At Mick's advice, I've pinged WWTA to see if they or any of their members might be lodging protests. They were all over the Shaw Island campground closure (which is still a live issue, by the way), but I think this BLM stuff might have slipped under their radar. Most visitors to the San Juans—including, I suspect, most WWTA members and staff—are unaware that they have had the right, for decades now, to camp anywhere they want on BLM land. Also, the BLM sites, unlike Shaw Island, are not part of the Cascadia Marine Trail, so WWTA may not watch them as closely.

I talked to the manager of the San Juan Islands National Monument today. She said the best way to make a difference at this point is to contact Washington State Governor Jay Inslee’s office and register your comments with him as there is approximately 30 days left in which his office is reviewing the RMP. A number of us local to the Bellingham area just found out about this at all 2 days ago and and very upset specifically at the closure of Lummi Rocks. My family has sea kayaked to and spent many a night there over the years and it’s a common rest stop during a day circumnavigation of Lummi Island.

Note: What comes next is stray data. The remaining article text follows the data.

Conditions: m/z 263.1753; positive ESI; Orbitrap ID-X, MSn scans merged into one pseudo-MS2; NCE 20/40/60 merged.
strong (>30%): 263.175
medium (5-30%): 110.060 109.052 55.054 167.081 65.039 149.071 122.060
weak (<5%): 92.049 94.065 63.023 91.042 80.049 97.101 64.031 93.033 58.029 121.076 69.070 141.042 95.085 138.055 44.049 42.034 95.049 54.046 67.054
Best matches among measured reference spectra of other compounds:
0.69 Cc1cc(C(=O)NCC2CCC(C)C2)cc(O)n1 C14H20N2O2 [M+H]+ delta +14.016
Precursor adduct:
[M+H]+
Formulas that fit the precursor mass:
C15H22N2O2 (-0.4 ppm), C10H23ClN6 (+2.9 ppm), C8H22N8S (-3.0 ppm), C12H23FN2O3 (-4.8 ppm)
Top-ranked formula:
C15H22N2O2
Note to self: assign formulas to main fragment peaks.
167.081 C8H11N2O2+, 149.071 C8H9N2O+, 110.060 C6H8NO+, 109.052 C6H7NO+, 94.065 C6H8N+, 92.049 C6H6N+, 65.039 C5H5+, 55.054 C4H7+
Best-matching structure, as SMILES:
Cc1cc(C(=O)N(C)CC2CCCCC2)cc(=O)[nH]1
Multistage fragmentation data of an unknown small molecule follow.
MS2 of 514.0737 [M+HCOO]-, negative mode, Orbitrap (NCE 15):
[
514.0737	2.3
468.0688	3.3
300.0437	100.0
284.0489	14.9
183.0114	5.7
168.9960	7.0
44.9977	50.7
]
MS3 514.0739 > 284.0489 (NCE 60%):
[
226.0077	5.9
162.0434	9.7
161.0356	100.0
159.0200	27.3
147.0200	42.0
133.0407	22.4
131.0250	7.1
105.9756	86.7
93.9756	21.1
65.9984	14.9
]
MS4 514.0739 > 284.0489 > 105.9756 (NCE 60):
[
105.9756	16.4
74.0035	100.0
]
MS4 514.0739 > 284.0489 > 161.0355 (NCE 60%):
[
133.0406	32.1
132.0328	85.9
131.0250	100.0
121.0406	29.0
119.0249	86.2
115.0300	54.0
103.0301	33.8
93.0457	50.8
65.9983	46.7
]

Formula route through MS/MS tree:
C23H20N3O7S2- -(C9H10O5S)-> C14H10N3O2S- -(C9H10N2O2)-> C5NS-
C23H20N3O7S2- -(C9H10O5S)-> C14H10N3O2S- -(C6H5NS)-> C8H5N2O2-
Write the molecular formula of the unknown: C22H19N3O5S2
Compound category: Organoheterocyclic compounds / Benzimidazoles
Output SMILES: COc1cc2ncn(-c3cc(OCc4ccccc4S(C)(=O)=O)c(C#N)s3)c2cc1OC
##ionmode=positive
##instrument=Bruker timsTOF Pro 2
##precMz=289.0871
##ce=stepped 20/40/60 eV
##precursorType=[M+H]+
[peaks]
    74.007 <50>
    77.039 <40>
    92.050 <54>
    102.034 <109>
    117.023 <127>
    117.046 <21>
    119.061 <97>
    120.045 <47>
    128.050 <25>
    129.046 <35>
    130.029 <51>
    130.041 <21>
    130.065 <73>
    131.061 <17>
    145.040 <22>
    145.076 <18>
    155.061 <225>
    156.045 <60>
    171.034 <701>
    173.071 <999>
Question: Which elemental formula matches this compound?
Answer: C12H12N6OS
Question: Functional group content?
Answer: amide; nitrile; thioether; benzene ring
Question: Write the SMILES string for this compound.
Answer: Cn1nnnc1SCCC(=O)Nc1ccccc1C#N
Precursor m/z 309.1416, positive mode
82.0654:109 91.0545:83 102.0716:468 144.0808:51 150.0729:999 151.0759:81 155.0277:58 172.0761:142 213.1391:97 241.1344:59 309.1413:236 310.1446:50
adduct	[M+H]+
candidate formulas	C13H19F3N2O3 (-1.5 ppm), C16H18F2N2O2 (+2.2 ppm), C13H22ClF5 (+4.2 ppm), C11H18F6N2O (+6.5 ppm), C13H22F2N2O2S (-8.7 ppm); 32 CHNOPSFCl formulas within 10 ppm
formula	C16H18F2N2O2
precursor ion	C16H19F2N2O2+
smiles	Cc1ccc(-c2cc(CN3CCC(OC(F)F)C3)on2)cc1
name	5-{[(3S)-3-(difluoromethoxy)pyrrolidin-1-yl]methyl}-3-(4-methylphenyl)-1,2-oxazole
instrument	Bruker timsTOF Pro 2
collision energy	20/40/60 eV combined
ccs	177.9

Please lodge your concern with Governor Inslee at: https://www.governor.wa.gov/contact/contact/send-gov-inslee-e-message

You can also call the Governor’s office at 360 902 4111.

Additionally, she said contacting Washington State’s US Senators and Congressmen could be helpful as well as Washington State legislators. I live in the Washington State 42nd District and Lummi Rocks is within this legislative district, so I would also recommend folks contact Senator Doug Ericksen at
doug@senatorericksen.com, Representative Van Werven at